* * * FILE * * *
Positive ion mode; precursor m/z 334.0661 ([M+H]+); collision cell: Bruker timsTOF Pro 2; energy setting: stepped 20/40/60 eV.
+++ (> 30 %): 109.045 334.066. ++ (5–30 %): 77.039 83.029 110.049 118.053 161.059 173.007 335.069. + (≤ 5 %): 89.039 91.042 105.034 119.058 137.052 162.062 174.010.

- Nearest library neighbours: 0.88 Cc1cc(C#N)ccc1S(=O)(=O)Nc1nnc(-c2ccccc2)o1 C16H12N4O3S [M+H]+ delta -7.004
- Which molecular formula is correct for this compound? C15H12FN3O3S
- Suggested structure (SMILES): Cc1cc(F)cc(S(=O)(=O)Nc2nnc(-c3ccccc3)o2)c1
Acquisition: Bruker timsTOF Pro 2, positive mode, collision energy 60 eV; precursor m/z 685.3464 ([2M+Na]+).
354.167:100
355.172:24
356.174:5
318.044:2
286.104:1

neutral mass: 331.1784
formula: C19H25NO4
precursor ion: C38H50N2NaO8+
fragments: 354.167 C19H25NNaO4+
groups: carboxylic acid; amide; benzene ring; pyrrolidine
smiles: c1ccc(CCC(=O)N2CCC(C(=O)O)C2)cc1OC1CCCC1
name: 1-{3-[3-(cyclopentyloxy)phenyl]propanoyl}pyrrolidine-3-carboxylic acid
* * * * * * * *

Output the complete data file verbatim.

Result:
Positive ion mode; precursor m/z 334.0661 ([M+H]+); collision cell: Bruker timsTOF Pro 2; energy setting: stepped 20/40/60 eV.
+++ (> 30 %): 109.045 334.066. ++ (5–30 %): 77.039 83.029 110.049 118.053 161.059 173.007 335.069. + (≤ 5 %): 89.039 91.042 105.034 119.058 137.052 162.062 174.010.

- Nearest library neighbours: 0.88 Cc1cc(C#N)ccc1S(=O)(=O)Nc1nnc(-c2ccccc2)o1 C16H12N4O3S [M+H]+ delta -7.004
- Which molecular formula is correct for this compound? C15H12FN3O3S
- Suggested structure (SMILES): Cc1cc(F)cc(S(=O)(=O)Nc2nnc(-c3ccccc3)o2)c1
Acquisition: Bruker timsTOF Pro 2, positive mode, collision energy 60 eV; precursor m/z 685.3464 ([2M+Na]+).
354.167:100
355.172:24
356.174:5
318.044:2
286.104:1

neutral mass: 331.1784
formula: C19H25NO4
precursor ion: C38H50N2NaO8+
fragments: 354.167 C19H25NNaO4+
groups: carboxylic acid; amide; benzene ring; pyrrolidine
smiles: c1ccc(CCC(=O)N2CCC(C(=O)O)C2)cc1OC1CCCC1
name: 1-{3-[3-(cyclopentyloxy)phenyl]propanoyl}pyrrolidine-3-carboxylic acid